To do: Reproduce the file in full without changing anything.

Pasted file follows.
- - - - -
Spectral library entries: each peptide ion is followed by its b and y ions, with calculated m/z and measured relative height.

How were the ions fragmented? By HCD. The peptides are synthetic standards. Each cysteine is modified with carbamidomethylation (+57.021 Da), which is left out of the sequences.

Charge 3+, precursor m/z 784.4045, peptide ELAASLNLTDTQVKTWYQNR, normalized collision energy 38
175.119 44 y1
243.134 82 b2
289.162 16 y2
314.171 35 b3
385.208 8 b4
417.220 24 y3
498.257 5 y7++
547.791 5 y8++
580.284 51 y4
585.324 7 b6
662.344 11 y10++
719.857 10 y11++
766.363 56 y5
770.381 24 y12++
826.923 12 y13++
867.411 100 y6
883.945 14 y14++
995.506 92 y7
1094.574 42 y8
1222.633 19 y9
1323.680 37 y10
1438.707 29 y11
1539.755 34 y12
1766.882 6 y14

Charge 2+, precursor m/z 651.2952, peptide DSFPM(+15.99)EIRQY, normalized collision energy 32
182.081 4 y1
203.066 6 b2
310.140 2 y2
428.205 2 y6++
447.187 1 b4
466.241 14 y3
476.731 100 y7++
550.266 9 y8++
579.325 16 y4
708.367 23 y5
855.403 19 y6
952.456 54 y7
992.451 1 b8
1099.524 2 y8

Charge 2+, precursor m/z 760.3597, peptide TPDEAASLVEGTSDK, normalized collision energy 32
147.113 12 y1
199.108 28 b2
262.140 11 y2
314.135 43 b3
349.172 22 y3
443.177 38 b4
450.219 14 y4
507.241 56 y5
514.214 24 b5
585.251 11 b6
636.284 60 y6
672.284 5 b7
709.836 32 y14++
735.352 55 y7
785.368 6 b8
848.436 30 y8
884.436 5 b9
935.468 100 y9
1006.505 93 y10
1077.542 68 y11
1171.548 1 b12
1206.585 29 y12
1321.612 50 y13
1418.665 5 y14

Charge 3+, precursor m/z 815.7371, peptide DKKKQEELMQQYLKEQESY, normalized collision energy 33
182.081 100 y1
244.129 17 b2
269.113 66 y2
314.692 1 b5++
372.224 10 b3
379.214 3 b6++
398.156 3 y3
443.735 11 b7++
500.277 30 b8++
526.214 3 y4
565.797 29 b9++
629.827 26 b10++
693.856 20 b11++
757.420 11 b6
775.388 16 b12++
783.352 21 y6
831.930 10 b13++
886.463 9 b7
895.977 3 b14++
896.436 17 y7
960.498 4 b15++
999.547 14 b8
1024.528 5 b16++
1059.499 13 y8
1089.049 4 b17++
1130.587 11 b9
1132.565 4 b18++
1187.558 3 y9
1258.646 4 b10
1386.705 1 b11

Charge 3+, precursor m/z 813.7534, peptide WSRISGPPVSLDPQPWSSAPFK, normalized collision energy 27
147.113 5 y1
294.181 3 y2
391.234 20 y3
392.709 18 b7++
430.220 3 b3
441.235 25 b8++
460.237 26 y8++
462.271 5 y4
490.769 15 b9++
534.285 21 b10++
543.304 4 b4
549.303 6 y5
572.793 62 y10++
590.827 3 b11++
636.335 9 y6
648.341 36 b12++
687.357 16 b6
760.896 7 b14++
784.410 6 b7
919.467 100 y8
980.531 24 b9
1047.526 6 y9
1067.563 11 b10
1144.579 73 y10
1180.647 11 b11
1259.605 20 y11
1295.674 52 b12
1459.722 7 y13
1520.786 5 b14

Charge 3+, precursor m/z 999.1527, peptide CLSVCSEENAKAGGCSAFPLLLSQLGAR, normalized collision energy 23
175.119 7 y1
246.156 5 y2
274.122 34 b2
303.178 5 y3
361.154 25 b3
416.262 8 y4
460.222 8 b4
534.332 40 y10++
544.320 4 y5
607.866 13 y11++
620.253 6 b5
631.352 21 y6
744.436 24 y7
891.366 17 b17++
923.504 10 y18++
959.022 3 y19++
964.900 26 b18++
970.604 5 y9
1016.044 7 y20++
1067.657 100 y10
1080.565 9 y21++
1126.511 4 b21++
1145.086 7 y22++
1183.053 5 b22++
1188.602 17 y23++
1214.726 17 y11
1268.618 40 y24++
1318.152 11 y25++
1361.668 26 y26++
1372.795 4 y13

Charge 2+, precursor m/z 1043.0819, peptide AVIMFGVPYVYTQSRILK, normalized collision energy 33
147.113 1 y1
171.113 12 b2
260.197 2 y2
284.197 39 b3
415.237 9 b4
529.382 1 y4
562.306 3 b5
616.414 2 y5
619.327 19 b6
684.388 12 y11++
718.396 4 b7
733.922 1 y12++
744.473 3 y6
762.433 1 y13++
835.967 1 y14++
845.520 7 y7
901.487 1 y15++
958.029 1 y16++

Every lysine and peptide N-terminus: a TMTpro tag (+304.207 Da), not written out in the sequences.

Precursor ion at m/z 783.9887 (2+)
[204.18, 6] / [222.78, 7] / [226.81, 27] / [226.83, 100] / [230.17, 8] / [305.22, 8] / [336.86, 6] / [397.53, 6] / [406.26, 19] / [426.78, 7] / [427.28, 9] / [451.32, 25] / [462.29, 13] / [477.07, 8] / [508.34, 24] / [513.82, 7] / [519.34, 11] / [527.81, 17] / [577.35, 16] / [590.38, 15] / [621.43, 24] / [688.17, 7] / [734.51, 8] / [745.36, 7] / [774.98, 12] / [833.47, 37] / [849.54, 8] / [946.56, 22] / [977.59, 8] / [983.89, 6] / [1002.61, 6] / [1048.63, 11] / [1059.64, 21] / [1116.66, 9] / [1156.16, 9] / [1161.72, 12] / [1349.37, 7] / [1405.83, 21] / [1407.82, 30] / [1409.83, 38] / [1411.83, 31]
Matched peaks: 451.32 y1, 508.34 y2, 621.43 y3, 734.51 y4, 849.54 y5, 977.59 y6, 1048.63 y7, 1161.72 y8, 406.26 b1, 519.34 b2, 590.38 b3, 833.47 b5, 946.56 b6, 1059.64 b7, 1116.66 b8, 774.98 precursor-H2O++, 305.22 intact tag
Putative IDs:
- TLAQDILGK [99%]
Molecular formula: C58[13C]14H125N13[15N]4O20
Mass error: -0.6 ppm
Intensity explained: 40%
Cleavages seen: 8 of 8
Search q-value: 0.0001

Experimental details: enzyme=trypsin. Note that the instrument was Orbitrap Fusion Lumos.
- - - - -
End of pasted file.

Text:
Spectral library entries: each peptide ion is followed by its b and y ions, with calculated m/z and measured relative height.

How were the ions fragmented? By HCD. The peptides are synthetic standards. Each cysteine is modified with carbamidomethylation (+57.021 Da), which is left out of the sequences.

Charge 3+, precursor m/z 784.4045, peptide ELAASLNLTDTQVKTWYQNR, normalized collision energy 38
175.119 44 y1
243.134 82 b2
289.162 16 y2
314.171 35 b3
385.208 8 b4
417.220 24 y3
498.257 5 y7++
547.791 5 y8++
580.284 51 y4
585.324 7 b6
662.344 11 y10++
719.857 10 y11++
766.363 56 y5
770.381 24 y12++
826.923 12 y13++
867.411 100 y6
883.945 14 y14++
995.506 92 y7
1094.574 42 y8
1222.633 19 y9
1323.680 37 y10
1438.707 29 y11
1539.755 34 y12
1766.882 6 y14

Charge 2+, precursor m/z 651.2952, peptide DSFPM(+15.99)EIRQY, normalized collision energy 32
182.081 4 y1
203.066 6 b2
310.140 2 y2
428.205 2 y6++
447.187 1 b4
466.241 14 y3
476.731 100 y7++
550.266 9 y8++
579.325 16 y4
708.367 23 y5
855.403 19 y6
952.456 54 y7
992.451 1 b8
1099.524 2 y8

Charge 2+, precursor m/z 760.3597, peptide TPDEAASLVEGTSDK, normalized collision energy 32
147.113 12 y1
199.108 28 b2
262.140 11 y2
314.135 43 b3
349.172 22 y3
443.177 38 b4
450.219 14 y4
507.241 56 y5
514.214 24 b5
585.251 11 b6
636.284 60 y6
672.284 5 b7
709.836 32 y14++
735.352 55 y7
785.368 6 b8
848.436 30 y8
884.436 5 b9
935.468 100 y9
1006.505 93 y10
1077.542 68 y11
1171.548 1 b12
1206.585 29 y12
1321.612 50 y13
1418.665 5 y14

Charge 3+, precursor m/z 815.7371, peptide DKKKQEELMQQYLKEQESY, normalized collision energy 33
182.081 100 y1
244.129 17 b2
269.113 66 y2
314.692 1 b5++
372.224 10 b3
379.214 3 b6++
398.156 3 y3
443.735 11 b7++
500.277 30 b8++
526.214 3 y4
565.797 29 b9++
629.827 26 b10++
693.856 20 b11++
757.420 11 b6
775.388 16 b12++
783.352 21 y6
831.930 10 b13++
886.463 9 b7
895.977 3 b14++
896.436 17 y7
960.498 4 b15++
999.547 14 b8
1024.528 5 b16++
1059.499 13 y8
1089.049 4 b17++
1130.587 11 b9
1132.565 4 b18++
1187.558 3 y9
1258.646 4 b10
1386.705 1 b11

Charge 3+, precursor m/z 813.7534, peptide WSRISGPPVSLDPQPWSSAPFK, normalized collision energy 27
147.113 5 y1
294.181 3 y2
391.234 20 y3
392.709 18 b7++
430.220 3 b3
441.235 25 b8++
460.237 26 y8++
462.271 5 y4
490.769 15 b9++
534.285 21 b10++
543.304 4 b4
549.303 6 y5
572.793 62 y10++
590.827 3 b11++
636.335 9 y6
648.341 36 b12++
687.357 16 b6
760.896 7 b14++
784.410 6 b7
919.467 100 y8
980.531 24 b9
1047.526 6 y9
1067.563 11 b10
1144.579 73 y10
1180.647 11 b11
1259.605 20 y11
1295.674 52 b12
1459.722 7 y13
1520.786 5 b14

Charge 3+, precursor m/z 999.1527, peptide CLSVCSEENAKAGGCSAFPLLLSQLGAR, normalized collision energy 23
175.119 7 y1
246.156 5 y2
274.122 34 b2
303.178 5 y3
361.154 25 b3
416.262 8 y4
460.222 8 b4
534.332 40 y10++
544.320 4 y5
607.866 13 y11++
620.253 6 b5
631.352 21 y6
744.436 24 y7
891.366 17 b17++
923.504 10 y18++
959.022 3 y19++
964.900 26 b18++
970.604 5 y9
1016.044 7 y20++
1067.657 100 y10
1080.565 9 y21++
1126.511 4 b21++
1145.086 7 y22++
1183.053 5 b22++
1188.602 17 y23++
1214.726 17 y11
1268.618 40 y24++
1318.152 11 y25++
1361.668 26 y26++
1372.795 4 y13

Charge 2+, precursor m/z 1043.0819, peptide AVIMFGVPYVYTQSRILK, normalized collision energy 33
147.113 1 y1
171.113 12 b2
260.197 2 y2
284.197 39 b3
415.237 9 b4
529.382 1 y4
562.306 3 b5
616.414 2 y5
619.327 19 b6
684.388 12 y11++
718.396 4 b7
733.922 1 y12++
744.473 3 y6
762.433 1 y13++
835.967 1 y14++
845.520 7 y7
901.487 1 y15++
958.029 1 y16++

Every lysine and peptide N-terminus: a TMTpro tag (+304.207 Da), not written out in the sequences.

Precursor ion at m/z 783.9887 (2+)
[204.18, 6] / [222.78, 7] / [226.81, 27] / [226.83, 100] / [230.17, 8] / [305.22, 8] / [336.86, 6] / [397.53, 6] / [406.26, 19] / [426.78, 7] / [427.28, 9] / [451.32, 25] / [462.29, 13] / [477.07, 8] / [508.34, 24] / [513.82, 7] / [519.34, 11] / [527.81, 17] / [577.35, 16] / [590.38, 15] / [621.43, 24] / [688.17, 7] / [734.51, 8] / [745.36, 7] / [774.98, 12] / [833.47, 37] / [849.54, 8] / [946.56, 22] / [977.59, 8] / [983.89, 6] / [1002.61, 6] / [1048.63, 11] / [1059.64, 21] / [1116.66, 9] / [1156.16, 9] / [1161.72, 12] / [1349.37, 7] / [1405.83, 21] / [1407.82, 30] / [1409.83, 38] / [1411.83, 31]
Matched peaks: 451.32 y1, 508.34 y2, 621.43 y3, 734.51 y4, 849.54 y5, 977.59 y6, 1048.63 y7, 1161.72 y8, 406.26 b1, 519.34 b2, 590.38 b3, 833.47 b5, 946.56 b6, 1059.64 b7, 1116.66 b8, 774.98 precursor-H2O++, 305.22 intact tag
Putative IDs:
- TLAQDILGK [99%]
Molecular formula: C58[13C]14H125N13[15N]4O20
Mass error: -0.6 ppm
Intensity explained: 40%
Cleavages seen: 8 of 8
Search q-value: 0.0001

Experimental details: enzyme=trypsin. Note that the instrument was Orbitrap Fusion Lumos.